Skip to main content

GameStop's Stock: What Investors Should Expect in October

GameStop's stock has traditionally had a flat performance during October. What should investors expect this year?

At several points this year, GameStop  (GME) - Get Free Report has been one of the few stocks that have managed to outperform the S&P 500  (SPY) - Get Free Report. Most of the rallies in GME has been due to business-related news.

In 2021, GameStop shares moved inversely to the market — known as negative beta. But this year, GME has tended to follow broaders market trends during periods when investors are taking greater caution.

Today, let's take a look at what to expect from GameStop's stock in October by analyzing its historical average performance.

Figure 1: GameStop's Stock: What Investors Should Expect in October

Figure 1: GameStop's Stock: What Investors Should Expect in October

(Read more from Wall Street Memes: “Eat The Rich”: The GameStop Saga Review. Why Retail Investors Like The Stock)

What Tends to Happen to GME in October?

Since 2007, historical average returns indicate that GameStop's stock tends to plateau during October. See the chart below:

Figure 2: GME average monthly return.

Figure 2: GME average monthly return.

One of the reasons for this flat performance is probably the holiday season, which has a big effect on retailers in general.

Trends show that the market prices of retail stocks usually increase in August and September. That's due largely to anticipation of the holiday shopping season.

Then traders tend to "sell the news" following third-quarter earnings announcements.

Another theory is that stocks in general tend to fall during the pre-holiday season because traders are unloading their holdings to minimize risk when the markets are closed.

When we compare the performance of GameStop with the S&P 500 in October, we can see there's minimal difference:

Figure 3: GME average monthly return vs. S&P 500.

Figure 3: GME average monthly return vs. S&P 500.

However, there is also the so-called "October effect" in the stock market during this period. This phenomenon consists of a period in which stocks tend to decline, usually driven by a psychological effect.

A lot of inventors feel nervous in October because of the great historic market crashes that have occurred in that month — such as the crash of 1929 and Black Monday in 1987.

Is GME a Safe Haven From Market Crashes?

There have been times in the past two years when GameStop's stock traded at a negative beta, or opposite the broader market. This made GameStop stock a potential hedge in the event of a market crash.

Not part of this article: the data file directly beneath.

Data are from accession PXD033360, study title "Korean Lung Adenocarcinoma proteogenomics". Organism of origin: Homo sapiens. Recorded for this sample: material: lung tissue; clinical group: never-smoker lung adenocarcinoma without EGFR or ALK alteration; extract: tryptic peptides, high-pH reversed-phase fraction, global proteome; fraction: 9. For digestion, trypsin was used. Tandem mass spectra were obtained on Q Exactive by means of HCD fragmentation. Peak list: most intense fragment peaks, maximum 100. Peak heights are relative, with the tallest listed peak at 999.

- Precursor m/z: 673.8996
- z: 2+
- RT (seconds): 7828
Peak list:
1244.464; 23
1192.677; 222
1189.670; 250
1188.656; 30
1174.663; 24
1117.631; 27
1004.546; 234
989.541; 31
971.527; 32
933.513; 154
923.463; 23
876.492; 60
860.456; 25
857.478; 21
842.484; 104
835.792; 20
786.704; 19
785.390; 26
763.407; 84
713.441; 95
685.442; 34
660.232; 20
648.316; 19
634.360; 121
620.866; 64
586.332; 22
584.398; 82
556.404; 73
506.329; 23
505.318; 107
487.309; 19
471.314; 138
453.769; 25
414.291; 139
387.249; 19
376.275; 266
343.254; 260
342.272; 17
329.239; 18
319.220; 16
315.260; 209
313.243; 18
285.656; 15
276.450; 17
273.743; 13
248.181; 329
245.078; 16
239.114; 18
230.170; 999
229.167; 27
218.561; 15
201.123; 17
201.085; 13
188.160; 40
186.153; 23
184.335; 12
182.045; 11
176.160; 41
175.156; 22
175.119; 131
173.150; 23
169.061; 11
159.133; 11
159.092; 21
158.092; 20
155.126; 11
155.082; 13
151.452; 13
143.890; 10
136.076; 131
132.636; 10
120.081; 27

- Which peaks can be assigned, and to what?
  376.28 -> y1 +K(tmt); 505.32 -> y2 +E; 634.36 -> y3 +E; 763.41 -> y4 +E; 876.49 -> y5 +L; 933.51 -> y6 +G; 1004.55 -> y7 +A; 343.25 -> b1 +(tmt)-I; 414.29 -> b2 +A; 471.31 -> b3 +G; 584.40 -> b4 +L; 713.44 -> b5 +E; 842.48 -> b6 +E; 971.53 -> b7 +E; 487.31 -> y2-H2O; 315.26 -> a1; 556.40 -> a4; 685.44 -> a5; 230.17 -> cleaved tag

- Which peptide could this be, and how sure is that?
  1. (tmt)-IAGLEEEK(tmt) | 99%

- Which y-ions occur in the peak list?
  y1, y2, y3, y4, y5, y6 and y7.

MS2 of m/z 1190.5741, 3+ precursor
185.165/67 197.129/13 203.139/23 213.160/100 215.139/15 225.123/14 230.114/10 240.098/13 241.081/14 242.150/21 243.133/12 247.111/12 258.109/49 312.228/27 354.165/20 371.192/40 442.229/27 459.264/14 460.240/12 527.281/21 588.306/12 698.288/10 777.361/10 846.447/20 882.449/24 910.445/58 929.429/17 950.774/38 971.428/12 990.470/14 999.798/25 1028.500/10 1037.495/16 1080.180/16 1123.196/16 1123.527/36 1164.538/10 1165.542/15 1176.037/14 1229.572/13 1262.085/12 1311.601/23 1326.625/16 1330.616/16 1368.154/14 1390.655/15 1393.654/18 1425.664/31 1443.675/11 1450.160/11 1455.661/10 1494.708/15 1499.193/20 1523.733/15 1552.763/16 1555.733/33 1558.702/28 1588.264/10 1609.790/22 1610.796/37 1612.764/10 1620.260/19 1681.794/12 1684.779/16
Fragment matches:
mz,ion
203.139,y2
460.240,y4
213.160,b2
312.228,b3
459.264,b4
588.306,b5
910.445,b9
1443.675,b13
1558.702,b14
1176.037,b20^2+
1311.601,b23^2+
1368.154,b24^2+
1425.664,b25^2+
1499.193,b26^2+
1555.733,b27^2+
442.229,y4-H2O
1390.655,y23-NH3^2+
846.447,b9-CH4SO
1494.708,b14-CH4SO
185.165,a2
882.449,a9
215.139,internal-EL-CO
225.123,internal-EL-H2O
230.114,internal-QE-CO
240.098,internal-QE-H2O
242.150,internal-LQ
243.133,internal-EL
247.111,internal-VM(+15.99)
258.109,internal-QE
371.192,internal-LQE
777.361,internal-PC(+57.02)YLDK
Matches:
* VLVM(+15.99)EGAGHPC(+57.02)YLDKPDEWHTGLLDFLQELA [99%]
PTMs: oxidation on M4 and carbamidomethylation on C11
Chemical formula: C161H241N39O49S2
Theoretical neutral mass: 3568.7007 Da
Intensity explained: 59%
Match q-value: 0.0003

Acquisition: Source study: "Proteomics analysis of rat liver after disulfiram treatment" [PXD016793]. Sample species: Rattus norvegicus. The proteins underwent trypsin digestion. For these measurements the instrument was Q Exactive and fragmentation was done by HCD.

However, GameStop's beta has gone from 0.98 to 2.08 so far this year, indicating a positive correlation to market trends.

Figure 4: GME's beta performance in the past 2 years.

Figure 4: GME's beta performance in the past 2 years.

Thus, GameStop's current beta indicates that investors are worried about macro issues such as rising interest rates, high inflation, and the risk of recession.

Could GME's Stock Price Still Go Up?

Because of the peculiarities of GameStop's stock, the answer is definitely yes. GME is majority owned by retail investors and enjoys wide popularity in the media and on social media platforms.

Plus, events such as Chairman Ryan Cohen's purchase of more stock, the stock split in dividend form, and the launch of the GameStop NFT marketplace were largely responsible for boosting GameStop shareholder morale.

However, when Bed Bath & Beyond  (BBBY) - Get Free Report tumbled after Cohen sold off his shares, other meme stocks, including GME, fell as well.

In the short term, there are no specific stock catalysts expected for GME. However, about 18% of the stock is currently being shorted, and borrow fees are almost at 10%. This indicates that there is strong interest among short sellers to continue carrying their positions in GME.

The good news for investors is that GameStop's volatility has been on the decline for the past two quarters.

(Disclaimers: this is not investment advice. The author may be long one or more stocks mentioned in this report. Also, the article may contain affiliate links. These partnerships do not influence editorial content. Thanks for supporting Wall Street Memes)